Tuesday, May 05, 2009

Pakistan Watch - 8

Asia Times reports (h/t BRF):
he high-profile arrest of a group of Pakistani militants in mid-April in the restive Afghan province of Helmand by the Afghan army and their subsequent handover to the North Atlantic Treaty Organization (NATO) for grilling exposed a jihadi network running to the heart of urban Pakistan.

In the course of interrogation, the militants confessed to being recruited, trained and then launched into Helmand after spending some time in places such as the southern port city of Karachi and Quetta, the capital of Balochistan province.

They also gave details of their Pakistani leaders and their activities, including how these leaders could move around freely and how they owned huge religious establishments.

The report of the interrogation of the militants, circulated to all tiers of NATO command, including the top military and diplomatic command, raises immediate questions on the competence and the commitment of the Pakistani government in controlling militants.


While US officials were shuttling back and forth to Pakistan, seven youths were seized by the Afghan National Army (ANA) in the Gramsir district of Helmand province.

Pakistani youths from the tribal areas and the cities have frequently been arrested or killed by NATO troops in Afghanistan. Most of these youngsters went to the country in the zeal of jihad, and they could usually be linked to particular stand-alone point-persons.

This time it was different.

Three of the men have been identified as Enyatur Rahman (North-West Frontier Province - NWFP), Saeed (NWFP) and Imran (Punjab). When they were apprehended along with the four others, a Pakistani Taliban commander named Mansoor, based in Helmand, aware of the possibility of them exposing a major jihadi network inside Pakistan, tried his level-best to negotiate with ANA to prevent them from falling into the hands of NATO.

But a little mishandling caused ANA to turn them over to NATO.

There is an arrangement between the Taliban and ANA all over the south of Afghanistan, especially in Khost, Paktia, Paktika, Helmand and Ghazni provinces.

Under this, when ANA troops are sent on patrol inside Taliban areas, they pay the Taliban to avoid being killed. The price is arms, ammunition or rockets, which is handed over and then reported as having been lost during an encounter with the Taliban.
In turn, when ANA arrests any Taliban fighters, they demand cash money for their release. If the fighters are Pakistani or non-Afghan, ANA takes a little longer to negotiate a price, but if the fighters are Afghans, ANA personnel will not take unnecessary risks. Either they strike a deal then and there and release the Taliban fighters, or within a few days they hand them over to NATO. The reason is to avoid direct confrontation with the Afghan Taliban and their tribal constituencies, which could cause problems in any prolonged negotiations.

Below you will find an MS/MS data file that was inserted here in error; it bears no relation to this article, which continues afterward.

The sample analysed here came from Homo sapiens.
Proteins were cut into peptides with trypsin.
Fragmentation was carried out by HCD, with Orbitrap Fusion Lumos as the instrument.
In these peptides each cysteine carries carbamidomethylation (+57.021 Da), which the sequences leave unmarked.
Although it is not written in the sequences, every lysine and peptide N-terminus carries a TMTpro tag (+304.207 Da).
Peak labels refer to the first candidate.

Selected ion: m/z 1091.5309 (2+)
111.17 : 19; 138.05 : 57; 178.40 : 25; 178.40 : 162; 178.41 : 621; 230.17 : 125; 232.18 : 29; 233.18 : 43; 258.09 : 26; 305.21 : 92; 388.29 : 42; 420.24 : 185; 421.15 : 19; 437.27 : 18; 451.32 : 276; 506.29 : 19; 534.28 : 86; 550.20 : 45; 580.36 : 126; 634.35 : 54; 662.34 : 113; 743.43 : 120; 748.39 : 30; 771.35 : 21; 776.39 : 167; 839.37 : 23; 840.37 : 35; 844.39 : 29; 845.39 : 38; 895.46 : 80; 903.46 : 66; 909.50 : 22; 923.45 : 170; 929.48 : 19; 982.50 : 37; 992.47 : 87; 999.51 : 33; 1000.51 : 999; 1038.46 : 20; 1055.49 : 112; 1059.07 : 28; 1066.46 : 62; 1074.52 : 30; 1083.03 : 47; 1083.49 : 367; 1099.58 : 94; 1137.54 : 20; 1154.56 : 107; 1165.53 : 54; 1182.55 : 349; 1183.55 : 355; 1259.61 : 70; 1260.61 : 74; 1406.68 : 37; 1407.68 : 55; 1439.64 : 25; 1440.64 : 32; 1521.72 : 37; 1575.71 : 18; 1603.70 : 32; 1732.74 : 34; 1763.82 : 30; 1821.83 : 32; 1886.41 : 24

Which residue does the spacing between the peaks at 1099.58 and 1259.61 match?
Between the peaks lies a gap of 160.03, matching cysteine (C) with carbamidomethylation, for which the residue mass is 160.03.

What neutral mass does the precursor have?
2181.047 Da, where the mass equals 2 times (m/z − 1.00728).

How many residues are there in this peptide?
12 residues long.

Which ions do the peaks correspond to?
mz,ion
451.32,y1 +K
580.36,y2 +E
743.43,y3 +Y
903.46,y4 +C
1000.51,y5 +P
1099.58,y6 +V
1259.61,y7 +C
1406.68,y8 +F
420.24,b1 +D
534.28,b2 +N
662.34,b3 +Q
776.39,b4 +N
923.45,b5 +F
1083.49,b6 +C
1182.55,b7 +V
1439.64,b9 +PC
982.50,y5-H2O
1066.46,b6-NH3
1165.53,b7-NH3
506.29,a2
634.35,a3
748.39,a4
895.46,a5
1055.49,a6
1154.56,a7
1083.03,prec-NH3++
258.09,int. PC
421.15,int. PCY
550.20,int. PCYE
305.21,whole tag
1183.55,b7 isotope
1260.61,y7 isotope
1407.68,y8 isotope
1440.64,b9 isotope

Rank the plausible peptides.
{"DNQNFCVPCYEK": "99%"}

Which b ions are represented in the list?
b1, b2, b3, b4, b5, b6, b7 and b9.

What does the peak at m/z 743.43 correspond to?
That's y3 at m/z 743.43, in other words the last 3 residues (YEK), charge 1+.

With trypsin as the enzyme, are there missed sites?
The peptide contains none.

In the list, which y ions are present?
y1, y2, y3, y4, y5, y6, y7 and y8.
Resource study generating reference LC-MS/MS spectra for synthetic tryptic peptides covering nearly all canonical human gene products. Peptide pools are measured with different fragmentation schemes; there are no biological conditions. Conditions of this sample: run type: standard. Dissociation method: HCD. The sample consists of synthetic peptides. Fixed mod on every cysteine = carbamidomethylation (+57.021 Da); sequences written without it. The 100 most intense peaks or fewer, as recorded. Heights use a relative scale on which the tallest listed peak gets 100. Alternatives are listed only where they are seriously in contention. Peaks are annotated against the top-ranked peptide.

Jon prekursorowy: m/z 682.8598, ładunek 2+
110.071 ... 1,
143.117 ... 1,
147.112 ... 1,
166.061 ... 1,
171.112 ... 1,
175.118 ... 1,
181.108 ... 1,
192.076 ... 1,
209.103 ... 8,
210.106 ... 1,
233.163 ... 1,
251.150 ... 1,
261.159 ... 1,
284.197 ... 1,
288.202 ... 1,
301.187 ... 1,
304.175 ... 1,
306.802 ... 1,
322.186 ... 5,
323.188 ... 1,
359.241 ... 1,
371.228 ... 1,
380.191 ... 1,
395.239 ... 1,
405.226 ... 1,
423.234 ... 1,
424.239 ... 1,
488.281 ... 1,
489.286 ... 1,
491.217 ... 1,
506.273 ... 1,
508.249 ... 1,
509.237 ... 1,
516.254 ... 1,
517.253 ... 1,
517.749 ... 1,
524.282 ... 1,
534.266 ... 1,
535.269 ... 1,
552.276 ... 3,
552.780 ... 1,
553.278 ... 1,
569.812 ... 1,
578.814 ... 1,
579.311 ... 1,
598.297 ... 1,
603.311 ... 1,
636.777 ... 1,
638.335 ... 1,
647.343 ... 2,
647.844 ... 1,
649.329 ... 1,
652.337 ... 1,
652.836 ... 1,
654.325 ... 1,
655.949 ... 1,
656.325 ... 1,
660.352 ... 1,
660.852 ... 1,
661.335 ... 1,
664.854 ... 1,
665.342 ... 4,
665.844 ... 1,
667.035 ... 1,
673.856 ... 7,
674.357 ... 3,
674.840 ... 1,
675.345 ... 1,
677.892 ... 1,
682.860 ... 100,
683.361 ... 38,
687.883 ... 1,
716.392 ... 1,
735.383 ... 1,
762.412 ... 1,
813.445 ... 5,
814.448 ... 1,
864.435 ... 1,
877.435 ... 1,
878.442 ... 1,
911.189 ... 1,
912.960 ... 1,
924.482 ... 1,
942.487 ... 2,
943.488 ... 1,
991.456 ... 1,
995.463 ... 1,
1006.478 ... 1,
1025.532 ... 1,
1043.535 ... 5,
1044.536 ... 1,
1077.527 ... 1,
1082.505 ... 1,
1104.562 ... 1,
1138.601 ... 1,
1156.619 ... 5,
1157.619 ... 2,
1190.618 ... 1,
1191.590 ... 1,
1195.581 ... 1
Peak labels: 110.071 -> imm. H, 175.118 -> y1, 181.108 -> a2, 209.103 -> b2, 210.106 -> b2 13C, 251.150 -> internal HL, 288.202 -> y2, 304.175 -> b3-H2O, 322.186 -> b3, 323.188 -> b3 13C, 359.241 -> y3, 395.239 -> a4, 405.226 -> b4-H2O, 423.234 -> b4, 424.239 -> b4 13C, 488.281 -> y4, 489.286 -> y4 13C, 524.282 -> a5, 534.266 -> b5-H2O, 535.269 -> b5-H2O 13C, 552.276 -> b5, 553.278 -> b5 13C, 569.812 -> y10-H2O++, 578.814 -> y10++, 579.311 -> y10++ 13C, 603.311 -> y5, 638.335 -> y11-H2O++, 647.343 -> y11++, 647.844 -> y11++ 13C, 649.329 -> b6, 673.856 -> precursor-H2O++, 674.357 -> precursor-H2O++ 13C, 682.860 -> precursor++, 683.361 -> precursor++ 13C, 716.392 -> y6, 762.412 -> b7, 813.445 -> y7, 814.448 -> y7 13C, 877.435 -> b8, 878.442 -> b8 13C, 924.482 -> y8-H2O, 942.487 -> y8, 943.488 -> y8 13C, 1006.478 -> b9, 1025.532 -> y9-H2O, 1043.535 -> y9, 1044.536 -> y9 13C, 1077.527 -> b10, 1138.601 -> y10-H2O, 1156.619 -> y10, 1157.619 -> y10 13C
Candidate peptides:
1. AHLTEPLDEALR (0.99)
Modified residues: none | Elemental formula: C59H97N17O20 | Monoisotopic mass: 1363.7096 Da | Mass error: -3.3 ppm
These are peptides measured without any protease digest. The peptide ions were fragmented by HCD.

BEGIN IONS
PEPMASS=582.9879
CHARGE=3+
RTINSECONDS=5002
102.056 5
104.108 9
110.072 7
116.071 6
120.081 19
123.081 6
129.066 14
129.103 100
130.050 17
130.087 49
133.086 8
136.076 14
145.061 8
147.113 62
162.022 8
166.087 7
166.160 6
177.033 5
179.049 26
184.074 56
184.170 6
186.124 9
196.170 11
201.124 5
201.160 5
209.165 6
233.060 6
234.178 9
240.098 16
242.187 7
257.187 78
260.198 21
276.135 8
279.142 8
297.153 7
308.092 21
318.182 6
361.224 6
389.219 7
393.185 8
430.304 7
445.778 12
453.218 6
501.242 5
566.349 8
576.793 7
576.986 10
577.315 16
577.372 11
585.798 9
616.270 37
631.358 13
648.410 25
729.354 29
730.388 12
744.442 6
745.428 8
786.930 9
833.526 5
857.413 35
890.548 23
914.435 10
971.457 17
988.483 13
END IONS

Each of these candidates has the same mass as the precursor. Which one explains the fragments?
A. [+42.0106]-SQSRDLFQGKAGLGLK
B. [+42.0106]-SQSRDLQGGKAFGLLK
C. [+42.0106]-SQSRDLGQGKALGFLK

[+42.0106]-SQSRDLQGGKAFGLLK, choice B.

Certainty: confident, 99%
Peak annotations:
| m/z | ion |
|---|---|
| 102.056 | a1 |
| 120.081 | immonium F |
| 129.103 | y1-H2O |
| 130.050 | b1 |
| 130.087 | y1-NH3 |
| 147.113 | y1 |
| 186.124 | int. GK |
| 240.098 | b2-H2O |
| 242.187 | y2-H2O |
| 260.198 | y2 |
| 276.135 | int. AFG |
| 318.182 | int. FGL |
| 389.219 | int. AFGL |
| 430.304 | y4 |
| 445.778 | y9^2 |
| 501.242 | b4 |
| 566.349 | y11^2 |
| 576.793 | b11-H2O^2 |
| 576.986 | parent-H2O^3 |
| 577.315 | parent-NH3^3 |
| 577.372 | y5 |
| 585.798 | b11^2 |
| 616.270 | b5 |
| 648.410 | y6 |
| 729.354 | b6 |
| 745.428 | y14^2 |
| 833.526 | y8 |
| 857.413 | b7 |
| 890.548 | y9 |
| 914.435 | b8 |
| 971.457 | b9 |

Under this arrangement, as the seven men were Pakistani, Mansoor started negotiations with ANA for the release of his men. ANA demanded US$200,000, Mansoor countered with an offer of 2 million rupees (US$25,000), which was refused. Mansoor then arranged for 10 million rupees to be paid, but since almost 10 days had passed, ANA handed the Pakistanis over to NATO.

Mansoor mishandled the situation on two counts. First, he did not involve the Afghan Taliban command, and secondly he took too long in reaching an agreeable figure.

Apparently, the youths soon began talking under interrogation. In particular, they gave details of a jihadi network known for its past association with the defunct Jaish-e-Mohammad. They also gave details of their backgrounds and how they were recruited and how they had spent time in different Pakistani urban centers, where the leaders of their network openly ran religious establishments.

This information was shared with concerned Pakistani quarters, but by that time all senior Pakistani Taliban commanders had gone underground. In the bigger picture, though, the incident provided Washington the ammunition it needed to really go after the Pakistan national leadership and warn that the entire country needed to stand up as one to fight against all sections and groups of the Taliban in the country. They reminded that it is not any particular government or political party, but the state of Pakistan that is running out of time.

This is where a new joint government involving Sharif could come into play, and Pakistan will once again be dancing to American tunes.

The Pakistani Taliban and their al-Qaeda allies obviously will not stand back. Al-Qaeda's command has already drawn up plans to stir up a reaction all across the country - the masses will be urged to show their allegiance in black and white.